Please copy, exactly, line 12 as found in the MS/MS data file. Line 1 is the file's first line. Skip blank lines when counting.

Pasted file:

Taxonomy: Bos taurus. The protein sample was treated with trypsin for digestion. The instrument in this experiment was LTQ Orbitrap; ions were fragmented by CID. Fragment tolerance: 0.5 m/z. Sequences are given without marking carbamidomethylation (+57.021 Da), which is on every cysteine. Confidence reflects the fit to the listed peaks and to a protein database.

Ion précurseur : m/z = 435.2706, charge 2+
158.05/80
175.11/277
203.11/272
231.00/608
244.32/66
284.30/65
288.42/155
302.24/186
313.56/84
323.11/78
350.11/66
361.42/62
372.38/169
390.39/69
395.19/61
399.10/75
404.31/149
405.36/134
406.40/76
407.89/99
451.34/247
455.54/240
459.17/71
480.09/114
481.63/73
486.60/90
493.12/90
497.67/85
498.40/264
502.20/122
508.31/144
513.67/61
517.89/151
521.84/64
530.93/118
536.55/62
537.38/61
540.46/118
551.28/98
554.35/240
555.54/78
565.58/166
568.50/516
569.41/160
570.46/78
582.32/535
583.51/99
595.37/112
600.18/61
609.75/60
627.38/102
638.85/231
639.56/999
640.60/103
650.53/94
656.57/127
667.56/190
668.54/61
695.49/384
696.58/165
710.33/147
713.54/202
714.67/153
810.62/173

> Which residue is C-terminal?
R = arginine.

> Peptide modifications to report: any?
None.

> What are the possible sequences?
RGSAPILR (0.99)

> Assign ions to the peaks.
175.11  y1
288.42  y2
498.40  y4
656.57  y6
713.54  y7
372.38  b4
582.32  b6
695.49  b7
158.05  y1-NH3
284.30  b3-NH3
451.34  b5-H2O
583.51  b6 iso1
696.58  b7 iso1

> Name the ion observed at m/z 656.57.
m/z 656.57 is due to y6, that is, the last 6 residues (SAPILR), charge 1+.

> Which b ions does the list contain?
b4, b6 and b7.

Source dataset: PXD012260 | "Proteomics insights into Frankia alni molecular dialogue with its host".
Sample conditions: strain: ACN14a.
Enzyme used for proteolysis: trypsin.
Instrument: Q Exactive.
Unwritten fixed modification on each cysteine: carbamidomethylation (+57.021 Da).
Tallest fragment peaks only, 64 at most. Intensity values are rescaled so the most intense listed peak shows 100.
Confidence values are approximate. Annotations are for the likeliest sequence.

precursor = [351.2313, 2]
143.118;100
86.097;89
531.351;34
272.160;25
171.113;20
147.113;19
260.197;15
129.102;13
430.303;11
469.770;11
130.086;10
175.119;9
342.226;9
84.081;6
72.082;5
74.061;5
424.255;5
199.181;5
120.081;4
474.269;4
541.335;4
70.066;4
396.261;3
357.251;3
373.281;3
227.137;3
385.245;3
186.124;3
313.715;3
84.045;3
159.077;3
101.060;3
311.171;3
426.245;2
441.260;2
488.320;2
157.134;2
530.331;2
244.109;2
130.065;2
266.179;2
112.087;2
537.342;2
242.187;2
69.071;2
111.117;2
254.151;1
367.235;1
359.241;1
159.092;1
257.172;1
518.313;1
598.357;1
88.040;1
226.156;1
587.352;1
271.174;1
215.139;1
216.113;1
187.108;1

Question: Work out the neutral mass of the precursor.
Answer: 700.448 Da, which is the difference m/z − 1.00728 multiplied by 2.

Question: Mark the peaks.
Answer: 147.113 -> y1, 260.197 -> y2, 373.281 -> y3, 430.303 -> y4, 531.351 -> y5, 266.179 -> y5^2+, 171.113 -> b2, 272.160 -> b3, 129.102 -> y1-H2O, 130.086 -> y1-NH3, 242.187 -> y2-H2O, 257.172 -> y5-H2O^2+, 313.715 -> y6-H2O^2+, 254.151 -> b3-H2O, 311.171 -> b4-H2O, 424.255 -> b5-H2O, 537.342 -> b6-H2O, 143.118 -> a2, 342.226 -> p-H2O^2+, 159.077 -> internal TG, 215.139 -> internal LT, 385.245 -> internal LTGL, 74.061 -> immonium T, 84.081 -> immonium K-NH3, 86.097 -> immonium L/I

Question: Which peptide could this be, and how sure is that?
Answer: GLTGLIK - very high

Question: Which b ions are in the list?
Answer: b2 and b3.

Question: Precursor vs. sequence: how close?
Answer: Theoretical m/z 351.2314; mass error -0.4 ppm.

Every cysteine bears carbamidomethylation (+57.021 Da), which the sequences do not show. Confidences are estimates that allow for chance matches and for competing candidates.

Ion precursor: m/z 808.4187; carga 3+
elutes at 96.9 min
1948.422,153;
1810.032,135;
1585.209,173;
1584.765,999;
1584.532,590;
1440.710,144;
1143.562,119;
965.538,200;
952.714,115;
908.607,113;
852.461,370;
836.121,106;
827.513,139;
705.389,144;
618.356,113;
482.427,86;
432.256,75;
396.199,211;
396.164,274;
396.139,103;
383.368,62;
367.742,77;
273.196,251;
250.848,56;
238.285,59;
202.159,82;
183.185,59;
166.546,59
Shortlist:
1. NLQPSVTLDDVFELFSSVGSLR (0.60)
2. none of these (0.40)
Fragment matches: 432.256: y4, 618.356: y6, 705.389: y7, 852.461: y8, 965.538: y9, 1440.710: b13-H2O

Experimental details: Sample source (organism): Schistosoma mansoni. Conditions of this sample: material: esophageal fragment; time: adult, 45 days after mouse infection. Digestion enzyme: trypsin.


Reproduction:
323.11/78